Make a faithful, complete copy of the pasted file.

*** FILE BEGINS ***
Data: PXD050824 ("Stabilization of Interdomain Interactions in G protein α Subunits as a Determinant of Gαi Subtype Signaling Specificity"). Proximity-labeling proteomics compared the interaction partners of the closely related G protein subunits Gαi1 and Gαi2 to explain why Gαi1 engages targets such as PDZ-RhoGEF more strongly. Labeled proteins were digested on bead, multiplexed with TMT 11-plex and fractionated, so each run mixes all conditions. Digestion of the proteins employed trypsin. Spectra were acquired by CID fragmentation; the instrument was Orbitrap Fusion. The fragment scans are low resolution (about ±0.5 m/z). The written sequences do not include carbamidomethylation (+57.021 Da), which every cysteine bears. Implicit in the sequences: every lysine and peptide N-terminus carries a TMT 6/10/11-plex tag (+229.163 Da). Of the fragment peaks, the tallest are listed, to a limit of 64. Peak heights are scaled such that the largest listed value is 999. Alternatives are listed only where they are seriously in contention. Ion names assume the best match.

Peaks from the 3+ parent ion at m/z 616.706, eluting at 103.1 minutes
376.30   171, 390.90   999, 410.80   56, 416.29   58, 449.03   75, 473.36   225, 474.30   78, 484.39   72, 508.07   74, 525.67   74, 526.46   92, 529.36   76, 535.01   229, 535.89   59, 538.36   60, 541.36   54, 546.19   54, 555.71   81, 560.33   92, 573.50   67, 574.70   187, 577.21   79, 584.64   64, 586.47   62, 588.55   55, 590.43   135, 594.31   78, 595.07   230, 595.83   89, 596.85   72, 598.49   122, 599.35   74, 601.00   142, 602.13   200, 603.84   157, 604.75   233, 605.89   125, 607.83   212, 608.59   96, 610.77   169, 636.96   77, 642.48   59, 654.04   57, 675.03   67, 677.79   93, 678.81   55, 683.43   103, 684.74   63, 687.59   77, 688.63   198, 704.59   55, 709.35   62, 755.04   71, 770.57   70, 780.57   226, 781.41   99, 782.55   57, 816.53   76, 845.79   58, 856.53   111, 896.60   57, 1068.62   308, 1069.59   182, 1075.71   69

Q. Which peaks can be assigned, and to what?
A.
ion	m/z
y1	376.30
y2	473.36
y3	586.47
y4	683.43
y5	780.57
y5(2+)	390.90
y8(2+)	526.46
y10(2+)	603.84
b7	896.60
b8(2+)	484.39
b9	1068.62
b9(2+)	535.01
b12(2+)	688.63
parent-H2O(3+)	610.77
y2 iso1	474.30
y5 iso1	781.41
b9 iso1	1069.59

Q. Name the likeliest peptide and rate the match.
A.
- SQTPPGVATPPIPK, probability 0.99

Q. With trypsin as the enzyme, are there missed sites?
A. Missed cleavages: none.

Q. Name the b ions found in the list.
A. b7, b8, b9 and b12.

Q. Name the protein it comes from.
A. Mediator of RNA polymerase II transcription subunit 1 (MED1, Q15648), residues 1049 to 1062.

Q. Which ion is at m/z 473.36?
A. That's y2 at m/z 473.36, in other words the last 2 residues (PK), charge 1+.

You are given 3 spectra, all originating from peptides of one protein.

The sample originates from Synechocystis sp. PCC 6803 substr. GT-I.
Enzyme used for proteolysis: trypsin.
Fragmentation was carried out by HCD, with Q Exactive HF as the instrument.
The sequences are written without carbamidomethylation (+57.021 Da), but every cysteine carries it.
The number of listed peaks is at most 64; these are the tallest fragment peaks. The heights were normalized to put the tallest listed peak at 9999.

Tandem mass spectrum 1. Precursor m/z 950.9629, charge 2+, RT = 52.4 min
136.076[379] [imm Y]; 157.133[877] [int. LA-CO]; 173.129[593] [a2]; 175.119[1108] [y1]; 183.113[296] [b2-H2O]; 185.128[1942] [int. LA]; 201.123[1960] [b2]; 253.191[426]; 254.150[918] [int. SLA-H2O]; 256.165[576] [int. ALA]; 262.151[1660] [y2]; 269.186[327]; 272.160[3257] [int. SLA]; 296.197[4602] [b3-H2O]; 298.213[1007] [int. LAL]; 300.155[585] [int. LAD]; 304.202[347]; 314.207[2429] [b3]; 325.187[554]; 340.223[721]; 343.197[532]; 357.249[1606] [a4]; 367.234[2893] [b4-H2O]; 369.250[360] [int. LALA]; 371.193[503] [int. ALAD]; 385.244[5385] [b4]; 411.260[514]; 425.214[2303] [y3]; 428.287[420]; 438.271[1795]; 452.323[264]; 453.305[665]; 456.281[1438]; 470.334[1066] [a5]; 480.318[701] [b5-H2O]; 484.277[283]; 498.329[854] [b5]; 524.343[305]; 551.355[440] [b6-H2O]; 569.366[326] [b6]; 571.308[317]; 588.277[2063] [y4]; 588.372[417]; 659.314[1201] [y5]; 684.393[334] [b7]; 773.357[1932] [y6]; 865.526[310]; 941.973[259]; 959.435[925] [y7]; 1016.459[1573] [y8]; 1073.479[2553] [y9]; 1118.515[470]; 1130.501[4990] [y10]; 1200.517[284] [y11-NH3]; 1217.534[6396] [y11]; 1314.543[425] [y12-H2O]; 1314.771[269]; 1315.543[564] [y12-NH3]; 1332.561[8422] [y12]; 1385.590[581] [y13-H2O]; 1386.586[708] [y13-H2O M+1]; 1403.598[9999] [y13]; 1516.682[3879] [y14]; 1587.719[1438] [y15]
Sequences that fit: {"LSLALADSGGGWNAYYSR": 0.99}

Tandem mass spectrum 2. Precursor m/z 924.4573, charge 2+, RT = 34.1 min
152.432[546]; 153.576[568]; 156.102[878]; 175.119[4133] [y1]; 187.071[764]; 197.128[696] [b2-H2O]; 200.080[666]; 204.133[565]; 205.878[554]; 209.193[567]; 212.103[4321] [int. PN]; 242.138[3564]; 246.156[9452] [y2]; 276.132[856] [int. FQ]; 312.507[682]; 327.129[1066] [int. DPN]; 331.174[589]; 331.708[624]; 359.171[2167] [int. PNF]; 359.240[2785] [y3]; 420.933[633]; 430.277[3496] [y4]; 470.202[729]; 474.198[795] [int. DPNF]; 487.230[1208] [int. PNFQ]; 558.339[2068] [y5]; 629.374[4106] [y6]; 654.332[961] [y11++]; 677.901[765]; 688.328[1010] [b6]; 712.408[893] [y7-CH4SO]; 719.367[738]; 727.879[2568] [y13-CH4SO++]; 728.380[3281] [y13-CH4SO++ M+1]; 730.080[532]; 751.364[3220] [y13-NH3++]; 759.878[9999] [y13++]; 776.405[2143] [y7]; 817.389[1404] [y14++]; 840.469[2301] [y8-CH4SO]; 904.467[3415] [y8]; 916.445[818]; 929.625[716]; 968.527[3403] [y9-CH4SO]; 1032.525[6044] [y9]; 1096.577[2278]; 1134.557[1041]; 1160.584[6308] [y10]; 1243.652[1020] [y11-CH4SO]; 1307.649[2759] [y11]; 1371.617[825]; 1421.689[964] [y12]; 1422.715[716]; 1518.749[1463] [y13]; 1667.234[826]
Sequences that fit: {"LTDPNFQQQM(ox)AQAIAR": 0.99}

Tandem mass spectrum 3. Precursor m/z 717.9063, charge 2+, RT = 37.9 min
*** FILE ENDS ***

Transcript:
Data: PXD050824 ("Stabilization of Interdomain Interactions in G protein α Subunits as a Determinant of Gαi Subtype Signaling Specificity"). Proximity-labeling proteomics compared the interaction partners of the closely related G protein subunits Gαi1 and Gαi2 to explain why Gαi1 engages targets such as PDZ-RhoGEF more strongly. Labeled proteins were digested on bead, multiplexed with TMT 11-plex and fractionated, so each run mixes all conditions. Digestion of the proteins employed trypsin. Spectra were acquired by CID fragmentation; the instrument was Orbitrap Fusion. The fragment scans are low resolution (about ±0.5 m/z). The written sequences do not include carbamidomethylation (+57.021 Da), which every cysteine bears. Implicit in the sequences: every lysine and peptide N-terminus carries a TMT 6/10/11-plex tag (+229.163 Da). Of the fragment peaks, the tallest are listed, to a limit of 64. Peak heights are scaled such that the largest listed value is 999. Alternatives are listed only where they are seriously in contention. Ion names assume the best match.

Peaks from the 3+ parent ion at m/z 616.706, eluting at 103.1 minutes
376.30   171, 390.90   999, 410.80   56, 416.29   58, 449.03   75, 473.36   225, 474.30   78, 484.39   72, 508.07   74, 525.67   74, 526.46   92, 529.36   76, 535.01   229, 535.89   59, 538.36   60, 541.36   54, 546.19   54, 555.71   81, 560.33   92, 573.50   67, 574.70   187, 577.21   79, 584.64   64, 586.47   62, 588.55   55, 590.43   135, 594.31   78, 595.07   230, 595.83   89, 596.85   72, 598.49   122, 599.35   74, 601.00   142, 602.13   200, 603.84   157, 604.75   233, 605.89   125, 607.83   212, 608.59   96, 610.77   169, 636.96   77, 642.48   59, 654.04   57, 675.03   67, 677.79   93, 678.81   55, 683.43   103, 684.74   63, 687.59   77, 688.63   198, 704.59   55, 709.35   62, 755.04   71, 770.57   70, 780.57   226, 781.41   99, 782.55   57, 816.53   76, 845.79   58, 856.53   111, 896.60   57, 1068.62   308, 1069.59   182, 1075.71   69

Q. Which peaks can be assigned, and to what?
A.
ion	m/z
y1	376.30
y2	473.36
y3	586.47
y4	683.43
y5	780.57
y5(2+)	390.90
y8(2+)	526.46
y10(2+)	603.84
b7	896.60
b8(2+)	484.39
b9	1068.62
b9(2+)	535.01
b12(2+)	688.63
parent-H2O(3+)	610.77
y2 iso1	474.30
y5 iso1	781.41
b9 iso1	1069.59

Q. Name the likeliest peptide and rate the match.
A.
- SQTPPGVATPPIPK, probability 0.99

Q. With trypsin as the enzyme, are there missed sites?
A. Missed cleavages: none.

Q. Name the b ions found in the list.
A. b7, b8, b9 and b12.

Q. Name the protein it comes from.
A. Mediator of RNA polymerase II transcription subunit 1 (MED1, Q15648), residues 1049 to 1062.

Q. Which ion is at m/z 473.36?
A. That's y2 at m/z 473.36, in other words the last 2 residues (PK), charge 1+.

You are given 3 spectra, all originating from peptides of one protein.

The sample originates from Synechocystis sp. PCC 6803 substr. GT-I.
Enzyme used for proteolysis: trypsin.
Fragmentation was carried out by HCD, with Q Exactive HF as the instrument.
The sequences are written without carbamidomethylation (+57.021 Da), but every cysteine carries it.
The number of listed peaks is at most 64; these are the tallest fragment peaks. The heights were normalized to put the tallest listed peak at 9999.

Tandem mass spectrum 1. Precursor m/z 950.9629, charge 2+, RT = 52.4 min
136.076[379] [imm Y]; 157.133[877] [int. LA-CO]; 173.129[593] [a2]; 175.119[1108] [y1]; 183.113[296] [b2-H2O]; 185.128[1942] [int. LA]; 201.123[1960] [b2]; 253.191[426]; 254.150[918] [int. SLA-H2O]; 256.165[576] [int. ALA]; 262.151[1660] [y2]; 269.186[327]; 272.160[3257] [int. SLA]; 296.197[4602] [b3-H2O]; 298.213[1007] [int. LAL]; 300.155[585] [int. LAD]; 304.202[347]; 314.207[2429] [b3]; 325.187[554]; 340.223[721]; 343.197[532]; 357.249[1606] [a4]; 367.234[2893] [b4-H2O]; 369.250[360] [int. LALA]; 371.193[503] [int. ALAD]; 385.244[5385] [b4]; 411.260[514]; 425.214[2303] [y3]; 428.287[420]; 438.271[1795]; 452.323[264]; 453.305[665]; 456.281[1438]; 470.334[1066] [a5]; 480.318[701] [b5-H2O]; 484.277[283]; 498.329[854] [b5]; 524.343[305]; 551.355[440] [b6-H2O]; 569.366[326] [b6]; 571.308[317]; 588.277[2063] [y4]; 588.372[417]; 659.314[1201] [y5]; 684.393[334] [b7]; 773.357[1932] [y6]; 865.526[310]; 941.973[259]; 959.435[925] [y7]; 1016.459[1573] [y8]; 1073.479[2553] [y9]; 1118.515[470]; 1130.501[4990] [y10]; 1200.517[284] [y11-NH3]; 1217.534[6396] [y11]; 1314.543[425] [y12-H2O]; 1314.771[269]; 1315.543[564] [y12-NH3]; 1332.561[8422] [y12]; 1385.590[581] [y13-H2O]; 1386.586[708] [y13-H2O M+1]; 1403.598[9999] [y13]; 1516.682[3879] [y14]; 1587.719[1438] [y15]
Sequences that fit: {"LSLALADSGGGWNAYYSR": 0.99}

Tandem mass spectrum 2. Precursor m/z 924.4573, charge 2+, RT = 34.1 min
152.432[546]; 153.576[568]; 156.102[878]; 175.119[4133] [y1]; 187.071[764]; 197.128[696] [b2-H2O]; 200.080[666]; 204.133[565]; 205.878[554]; 209.193[567]; 212.103[4321] [int. PN]; 242.138[3564]; 246.156[9452] [y2]; 276.132[856] [int. FQ]; 312.507[682]; 327.129[1066] [int. DPN]; 331.174[589]; 331.708[624]; 359.171[2167] [int. PNF]; 359.240[2785] [y3]; 420.933[633]; 430.277[3496] [y4]; 470.202[729]; 474.198[795] [int. DPNF]; 487.230[1208] [int. PNFQ]; 558.339[2068] [y5]; 629.374[4106] [y6]; 654.332[961] [y11++]; 677.901[765]; 688.328[1010] [b6]; 712.408[893] [y7-CH4SO]; 719.367[738]; 727.879[2568] [y13-CH4SO++]; 728.380[3281] [y13-CH4SO++ M+1]; 730.080[532]; 751.364[3220] [y13-NH3++]; 759.878[9999] [y13++]; 776.405[2143] [y7]; 817.389[1404] [y14++]; 840.469[2301] [y8-CH4SO]; 904.467[3415] [y8]; 916.445[818]; 929.625[716]; 968.527[3403] [y9-CH4SO]; 1032.525[6044] [y9]; 1096.577[2278]; 1134.557[1041]; 1160.584[6308] [y10]; 1243.652[1020] [y11-CH4SO]; 1307.649[2759] [y11]; 1371.617[825]; 1421.689[964] [y12]; 1422.715[716]; 1518.749[1463] [y13]; 1667.234[826]
Sequences that fit: {"LTDPNFQQQM(ox)AQAIAR": 0.99}

Tandem mass spectrum 3. Precursor m/z 717.9063, charge 2+, RT = 37.9 min